Singapore says can tame wild power market without state control

·1-min read
Singapore can stabilise wild swings in power prices without needing to impose state control over the energy market.
Tan See Leng, second minister for trade and industry, was responding to a lawmaker’s question asking if temporary nationalisation would be considered as businesses and consumers in Singapore struggle with soaring wholesale costs of electricity. (PHOTO: Getty Creative)

By Ann Koh

(Bloomberg) — Singapore can stabilise wild swings in power prices without needing to impose state control over the energy market, according to a government minister.

Steps including efforts to build standby inventories of liquefied natural gas and requirements on power generation companies to bolster fuel stockpiles have helped “ensure uninterrupted energy supply” and steadied prices “without the need to bring the electricity market under state control within the short to medium term,” Tan See Leng, second minister for trade and industry, told parliament Tuesday.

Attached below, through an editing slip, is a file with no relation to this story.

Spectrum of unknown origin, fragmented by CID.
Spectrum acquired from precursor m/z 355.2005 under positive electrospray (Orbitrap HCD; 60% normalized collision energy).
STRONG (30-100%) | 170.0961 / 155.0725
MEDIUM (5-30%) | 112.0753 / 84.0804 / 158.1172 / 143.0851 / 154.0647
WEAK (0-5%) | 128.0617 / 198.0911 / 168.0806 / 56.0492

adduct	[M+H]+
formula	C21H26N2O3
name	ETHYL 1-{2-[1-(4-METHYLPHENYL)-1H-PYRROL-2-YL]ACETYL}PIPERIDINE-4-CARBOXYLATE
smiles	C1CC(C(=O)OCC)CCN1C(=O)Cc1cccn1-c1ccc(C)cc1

Tan was responding to a lawmaker’s question asking if temporary nationalisation would be considered as businesses and consumers in the city-state struggle with soaring wholesale costs of electricity, and after some power retailers collapsed.

Wholesale electricity prices last month had a series of spikes close to a maximum limit of S$4,500 a megawatt-hour, which was last reached in 2012, because of tight fuel supply as global utilities contend with the impact of Russia’s war in Ukraine.

Retailers have been particularly exposed to the price fluctuations as they buy power from the wholesale market, but sell to customers at a fixed rate.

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